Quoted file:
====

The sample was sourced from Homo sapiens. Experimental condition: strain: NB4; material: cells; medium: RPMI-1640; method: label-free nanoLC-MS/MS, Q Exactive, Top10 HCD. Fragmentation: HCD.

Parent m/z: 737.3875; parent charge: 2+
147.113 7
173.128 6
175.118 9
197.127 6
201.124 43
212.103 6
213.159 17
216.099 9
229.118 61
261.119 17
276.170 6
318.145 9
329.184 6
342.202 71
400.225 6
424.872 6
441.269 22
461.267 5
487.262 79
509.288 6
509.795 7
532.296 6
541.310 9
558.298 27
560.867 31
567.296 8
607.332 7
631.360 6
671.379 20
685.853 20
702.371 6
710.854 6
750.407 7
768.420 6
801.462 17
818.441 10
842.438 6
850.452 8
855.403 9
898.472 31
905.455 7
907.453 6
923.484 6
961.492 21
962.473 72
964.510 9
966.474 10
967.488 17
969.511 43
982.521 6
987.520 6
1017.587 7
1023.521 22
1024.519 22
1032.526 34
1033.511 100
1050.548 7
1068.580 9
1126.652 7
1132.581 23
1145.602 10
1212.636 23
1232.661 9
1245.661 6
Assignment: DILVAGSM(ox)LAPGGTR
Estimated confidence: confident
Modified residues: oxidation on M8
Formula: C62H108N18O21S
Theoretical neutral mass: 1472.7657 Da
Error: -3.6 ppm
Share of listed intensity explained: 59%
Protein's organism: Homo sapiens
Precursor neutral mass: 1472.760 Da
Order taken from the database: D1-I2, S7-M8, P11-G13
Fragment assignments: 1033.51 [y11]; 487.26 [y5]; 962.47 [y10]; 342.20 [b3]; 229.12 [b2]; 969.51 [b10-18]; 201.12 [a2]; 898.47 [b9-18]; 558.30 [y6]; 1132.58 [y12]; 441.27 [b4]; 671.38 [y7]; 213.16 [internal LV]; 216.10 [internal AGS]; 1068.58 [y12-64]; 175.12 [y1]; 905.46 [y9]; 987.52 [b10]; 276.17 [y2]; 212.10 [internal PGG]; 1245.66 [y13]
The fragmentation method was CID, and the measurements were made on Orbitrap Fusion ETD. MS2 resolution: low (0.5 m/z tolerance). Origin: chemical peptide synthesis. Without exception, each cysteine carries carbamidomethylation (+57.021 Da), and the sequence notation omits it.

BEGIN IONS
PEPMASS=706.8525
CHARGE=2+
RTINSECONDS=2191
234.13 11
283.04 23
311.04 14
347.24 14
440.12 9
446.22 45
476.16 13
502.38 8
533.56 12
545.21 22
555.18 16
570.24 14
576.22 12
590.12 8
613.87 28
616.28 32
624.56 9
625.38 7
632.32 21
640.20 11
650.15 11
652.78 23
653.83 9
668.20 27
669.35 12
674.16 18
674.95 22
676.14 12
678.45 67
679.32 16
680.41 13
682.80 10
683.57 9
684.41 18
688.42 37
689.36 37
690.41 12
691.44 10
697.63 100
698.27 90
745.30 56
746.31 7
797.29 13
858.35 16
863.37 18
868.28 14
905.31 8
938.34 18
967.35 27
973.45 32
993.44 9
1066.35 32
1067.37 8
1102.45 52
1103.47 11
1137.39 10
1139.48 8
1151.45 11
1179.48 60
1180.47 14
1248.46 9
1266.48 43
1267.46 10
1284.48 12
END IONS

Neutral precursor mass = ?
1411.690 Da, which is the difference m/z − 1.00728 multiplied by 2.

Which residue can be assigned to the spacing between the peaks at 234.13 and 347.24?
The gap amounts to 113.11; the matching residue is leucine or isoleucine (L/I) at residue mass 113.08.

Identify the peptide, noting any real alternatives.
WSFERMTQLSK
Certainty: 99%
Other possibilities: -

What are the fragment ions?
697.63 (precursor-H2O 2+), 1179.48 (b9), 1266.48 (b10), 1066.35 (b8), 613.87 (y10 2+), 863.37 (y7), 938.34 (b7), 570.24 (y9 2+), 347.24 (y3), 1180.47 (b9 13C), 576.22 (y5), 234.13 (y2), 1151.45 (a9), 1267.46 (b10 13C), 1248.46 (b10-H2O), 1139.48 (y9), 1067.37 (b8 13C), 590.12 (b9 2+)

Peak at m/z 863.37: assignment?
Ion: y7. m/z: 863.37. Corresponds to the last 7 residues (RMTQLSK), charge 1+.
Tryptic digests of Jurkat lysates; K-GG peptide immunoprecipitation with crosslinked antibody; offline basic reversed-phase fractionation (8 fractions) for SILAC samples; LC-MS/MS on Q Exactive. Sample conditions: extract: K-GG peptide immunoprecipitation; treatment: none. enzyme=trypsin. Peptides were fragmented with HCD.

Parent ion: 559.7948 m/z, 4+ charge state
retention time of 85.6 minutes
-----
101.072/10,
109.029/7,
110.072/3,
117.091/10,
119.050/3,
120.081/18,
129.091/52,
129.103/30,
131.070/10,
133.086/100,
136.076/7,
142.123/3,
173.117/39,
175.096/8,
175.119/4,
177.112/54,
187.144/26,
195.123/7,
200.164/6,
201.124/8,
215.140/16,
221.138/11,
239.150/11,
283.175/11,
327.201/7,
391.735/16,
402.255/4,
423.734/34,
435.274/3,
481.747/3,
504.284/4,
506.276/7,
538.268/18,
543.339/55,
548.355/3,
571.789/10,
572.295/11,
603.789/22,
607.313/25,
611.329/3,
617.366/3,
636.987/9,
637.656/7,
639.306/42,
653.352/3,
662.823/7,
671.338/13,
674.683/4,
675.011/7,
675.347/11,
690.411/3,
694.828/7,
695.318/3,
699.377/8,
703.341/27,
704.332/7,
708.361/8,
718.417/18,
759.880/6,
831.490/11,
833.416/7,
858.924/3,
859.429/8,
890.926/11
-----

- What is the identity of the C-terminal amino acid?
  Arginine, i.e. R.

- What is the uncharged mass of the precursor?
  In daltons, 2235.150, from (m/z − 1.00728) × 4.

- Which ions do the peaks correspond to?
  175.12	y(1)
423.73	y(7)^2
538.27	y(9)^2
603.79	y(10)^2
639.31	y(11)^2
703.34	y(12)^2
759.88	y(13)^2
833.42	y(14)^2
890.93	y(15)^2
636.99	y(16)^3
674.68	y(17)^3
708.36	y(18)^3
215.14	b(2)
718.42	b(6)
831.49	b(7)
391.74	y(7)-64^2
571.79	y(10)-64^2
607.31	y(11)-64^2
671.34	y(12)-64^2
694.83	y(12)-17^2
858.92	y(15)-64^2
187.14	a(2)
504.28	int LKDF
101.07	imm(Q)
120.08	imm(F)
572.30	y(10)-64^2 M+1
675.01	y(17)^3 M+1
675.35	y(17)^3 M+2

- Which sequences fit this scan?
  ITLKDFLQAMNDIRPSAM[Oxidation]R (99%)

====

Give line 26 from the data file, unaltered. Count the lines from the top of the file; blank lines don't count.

558.298 27